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Lenovo’s CTO apologizes for Superfish debacle

Lenovo ThinkPad X250
Image used with permission by copyright holder
If you have a connection to the internet, you probably haven’t been able to turn around twice this week without hearing about the Superfish adware that’s appeared on Lenovo’s systems.

Users of Windows machines have long since grown accustomed to the practice of various hardware vendors installing all manner of bloatware on their products prior to purchase. Dell ShareZone, Samsung Music Thing, HP Print Something or Other, all forgettable pieces of software that only our grandparents use -but until now they were generally innocuous enough not to raise an alarm.

Now all that has changed with the introduction of Superfish, which Lenovo was bundling as part of the stock softare installed on laptops and desktops brandishing its logo. The software broke the SSL chain between a browser and the Internet, so it could inject ads into everyday browsing destinations. That’s bad enough, but it also means anyone who hijacks the adware’s security certificate, which is protected by a single password that’s already cracked, can inject other, even more malicious content or read data that’s supposed to be encrypted.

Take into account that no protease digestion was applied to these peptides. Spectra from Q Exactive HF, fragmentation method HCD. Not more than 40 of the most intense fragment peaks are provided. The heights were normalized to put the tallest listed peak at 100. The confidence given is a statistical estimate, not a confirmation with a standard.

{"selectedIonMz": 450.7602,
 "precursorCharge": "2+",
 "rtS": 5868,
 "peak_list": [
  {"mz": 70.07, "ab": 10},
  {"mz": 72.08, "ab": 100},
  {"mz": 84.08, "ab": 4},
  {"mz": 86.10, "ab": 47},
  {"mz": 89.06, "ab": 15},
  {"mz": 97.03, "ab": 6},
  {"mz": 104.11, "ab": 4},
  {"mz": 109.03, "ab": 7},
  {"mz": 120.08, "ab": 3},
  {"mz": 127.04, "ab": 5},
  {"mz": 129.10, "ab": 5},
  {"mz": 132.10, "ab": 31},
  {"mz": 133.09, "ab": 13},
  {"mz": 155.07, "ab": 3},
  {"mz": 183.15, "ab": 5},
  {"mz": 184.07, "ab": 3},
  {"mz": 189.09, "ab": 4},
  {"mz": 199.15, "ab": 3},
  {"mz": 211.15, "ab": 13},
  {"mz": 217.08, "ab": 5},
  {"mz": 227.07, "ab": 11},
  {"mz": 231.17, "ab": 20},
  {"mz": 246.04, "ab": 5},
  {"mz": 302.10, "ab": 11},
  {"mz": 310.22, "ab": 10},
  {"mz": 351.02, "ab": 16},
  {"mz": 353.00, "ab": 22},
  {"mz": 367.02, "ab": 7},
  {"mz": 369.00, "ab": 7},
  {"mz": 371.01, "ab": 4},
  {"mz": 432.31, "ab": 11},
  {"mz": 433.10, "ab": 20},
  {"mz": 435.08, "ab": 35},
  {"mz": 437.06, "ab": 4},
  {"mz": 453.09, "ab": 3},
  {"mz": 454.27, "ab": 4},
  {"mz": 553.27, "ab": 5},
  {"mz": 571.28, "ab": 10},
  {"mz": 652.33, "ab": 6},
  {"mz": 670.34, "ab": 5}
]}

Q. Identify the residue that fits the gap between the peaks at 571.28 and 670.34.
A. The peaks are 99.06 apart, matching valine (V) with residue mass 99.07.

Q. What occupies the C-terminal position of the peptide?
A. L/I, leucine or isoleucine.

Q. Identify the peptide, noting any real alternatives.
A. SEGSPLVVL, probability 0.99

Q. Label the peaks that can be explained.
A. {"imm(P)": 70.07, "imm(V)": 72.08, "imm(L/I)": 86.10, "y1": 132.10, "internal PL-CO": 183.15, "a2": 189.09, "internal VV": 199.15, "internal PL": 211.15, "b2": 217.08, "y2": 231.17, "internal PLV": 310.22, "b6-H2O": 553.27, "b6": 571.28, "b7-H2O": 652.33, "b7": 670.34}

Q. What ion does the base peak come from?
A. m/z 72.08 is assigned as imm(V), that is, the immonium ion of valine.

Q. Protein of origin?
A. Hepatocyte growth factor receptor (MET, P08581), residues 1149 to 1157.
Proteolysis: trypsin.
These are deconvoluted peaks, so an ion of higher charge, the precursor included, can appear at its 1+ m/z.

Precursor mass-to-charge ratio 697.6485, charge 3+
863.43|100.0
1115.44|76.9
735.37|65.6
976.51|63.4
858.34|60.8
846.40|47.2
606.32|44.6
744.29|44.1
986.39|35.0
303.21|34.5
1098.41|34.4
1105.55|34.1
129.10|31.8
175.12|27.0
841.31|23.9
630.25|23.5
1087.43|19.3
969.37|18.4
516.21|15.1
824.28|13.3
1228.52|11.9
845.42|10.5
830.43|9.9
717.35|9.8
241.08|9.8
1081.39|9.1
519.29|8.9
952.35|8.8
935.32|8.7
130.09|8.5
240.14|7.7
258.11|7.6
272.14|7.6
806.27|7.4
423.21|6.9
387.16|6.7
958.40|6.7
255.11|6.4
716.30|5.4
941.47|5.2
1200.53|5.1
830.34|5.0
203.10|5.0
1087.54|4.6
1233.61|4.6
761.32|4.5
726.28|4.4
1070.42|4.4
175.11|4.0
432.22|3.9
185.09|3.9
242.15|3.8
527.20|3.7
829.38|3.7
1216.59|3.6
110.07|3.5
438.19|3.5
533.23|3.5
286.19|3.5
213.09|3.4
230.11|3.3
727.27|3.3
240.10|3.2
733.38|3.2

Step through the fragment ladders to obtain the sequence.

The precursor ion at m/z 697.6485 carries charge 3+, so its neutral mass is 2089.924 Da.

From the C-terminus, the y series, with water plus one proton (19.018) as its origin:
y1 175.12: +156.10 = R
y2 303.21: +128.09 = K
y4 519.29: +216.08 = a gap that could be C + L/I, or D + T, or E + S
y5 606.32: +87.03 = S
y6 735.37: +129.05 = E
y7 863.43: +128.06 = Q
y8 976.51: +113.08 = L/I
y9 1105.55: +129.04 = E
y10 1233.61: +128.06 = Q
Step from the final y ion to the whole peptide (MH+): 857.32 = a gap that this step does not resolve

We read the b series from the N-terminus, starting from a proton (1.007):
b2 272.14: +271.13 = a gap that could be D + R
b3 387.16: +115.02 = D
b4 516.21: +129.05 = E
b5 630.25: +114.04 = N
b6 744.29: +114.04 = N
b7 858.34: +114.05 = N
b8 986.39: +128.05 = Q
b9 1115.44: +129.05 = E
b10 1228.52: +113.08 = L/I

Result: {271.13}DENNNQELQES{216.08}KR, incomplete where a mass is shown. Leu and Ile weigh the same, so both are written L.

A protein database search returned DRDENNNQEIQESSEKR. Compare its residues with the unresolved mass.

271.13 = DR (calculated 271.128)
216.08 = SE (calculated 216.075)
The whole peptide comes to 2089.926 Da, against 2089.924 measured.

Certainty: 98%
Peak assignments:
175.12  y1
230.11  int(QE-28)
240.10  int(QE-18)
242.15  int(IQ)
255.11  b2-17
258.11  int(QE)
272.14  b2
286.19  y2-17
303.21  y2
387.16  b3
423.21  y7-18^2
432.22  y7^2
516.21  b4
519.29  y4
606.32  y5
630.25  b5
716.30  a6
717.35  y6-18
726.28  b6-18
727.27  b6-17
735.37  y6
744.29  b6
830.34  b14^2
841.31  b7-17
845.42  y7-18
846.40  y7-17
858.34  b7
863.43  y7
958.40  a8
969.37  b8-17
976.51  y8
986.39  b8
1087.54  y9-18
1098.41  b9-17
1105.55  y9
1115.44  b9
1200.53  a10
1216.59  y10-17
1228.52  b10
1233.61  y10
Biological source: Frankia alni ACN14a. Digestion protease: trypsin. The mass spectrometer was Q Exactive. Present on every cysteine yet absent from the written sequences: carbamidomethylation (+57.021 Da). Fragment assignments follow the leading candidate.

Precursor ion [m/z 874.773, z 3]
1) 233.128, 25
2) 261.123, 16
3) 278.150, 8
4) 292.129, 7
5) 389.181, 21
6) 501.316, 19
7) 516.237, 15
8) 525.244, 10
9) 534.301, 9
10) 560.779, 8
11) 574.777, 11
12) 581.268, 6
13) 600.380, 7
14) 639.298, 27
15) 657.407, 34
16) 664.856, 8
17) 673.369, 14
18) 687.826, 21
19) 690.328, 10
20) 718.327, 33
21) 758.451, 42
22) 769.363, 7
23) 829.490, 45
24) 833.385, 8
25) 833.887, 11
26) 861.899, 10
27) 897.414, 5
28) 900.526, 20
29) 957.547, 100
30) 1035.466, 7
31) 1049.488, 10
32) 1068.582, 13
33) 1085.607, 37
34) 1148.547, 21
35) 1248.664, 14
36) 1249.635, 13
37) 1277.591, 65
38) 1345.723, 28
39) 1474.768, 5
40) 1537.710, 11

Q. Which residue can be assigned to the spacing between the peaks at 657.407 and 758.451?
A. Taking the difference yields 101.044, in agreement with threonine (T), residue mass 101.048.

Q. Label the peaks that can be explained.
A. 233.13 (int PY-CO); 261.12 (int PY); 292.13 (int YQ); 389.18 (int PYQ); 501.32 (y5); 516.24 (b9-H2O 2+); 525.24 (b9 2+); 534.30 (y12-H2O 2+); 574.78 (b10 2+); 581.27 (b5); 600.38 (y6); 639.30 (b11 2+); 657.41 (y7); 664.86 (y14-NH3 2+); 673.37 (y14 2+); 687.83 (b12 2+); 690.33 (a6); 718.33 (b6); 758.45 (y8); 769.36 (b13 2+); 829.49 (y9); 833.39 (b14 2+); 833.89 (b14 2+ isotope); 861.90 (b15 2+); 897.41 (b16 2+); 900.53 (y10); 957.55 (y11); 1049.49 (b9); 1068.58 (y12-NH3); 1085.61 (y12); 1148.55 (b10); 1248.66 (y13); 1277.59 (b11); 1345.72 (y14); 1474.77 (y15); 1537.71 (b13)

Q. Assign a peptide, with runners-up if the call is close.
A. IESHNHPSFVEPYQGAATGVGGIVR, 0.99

Related: Lenovo PCs with Superfish adware contain critical security vulnerability

Luckily, Microsoft was lightning quick to respond to the problem, and has updated its Microsoft Security Essentials suite with a patch that can root out the problem post haste.

Following the dust-up, Lenovo’s CTO Peter Hortensius has come out to publicly apologize for the debacle in an interview with PCWorld, where he readily admits that his company “messed up, and added “going forward, we feel quite strongly that we made a significant mistake here.”

The company responsible for developing Superfish, Komodia, has come under fire from Internet vigilantes in the form of a massive denial of service attack which has apparently shut down the company’s operations. Komodia has so far refused to admit any wrong-doing, which is not unexpected. Adware is the company’s product, after all, so disowning Superfish would mean abandoning a key piece of software.

Lenovo, however, has posted updated uninstall instructions that allegedly remove not only the software, but also the HTTPS security certificate exploit which made Superfish a problem in the first place.

Chris Stobing
Former Digital Trends Contributor
Self-proclaimed geek and nerd extraordinaire, Chris Stobing is a writer and blogger from the heart of Silicon Valley. Raised…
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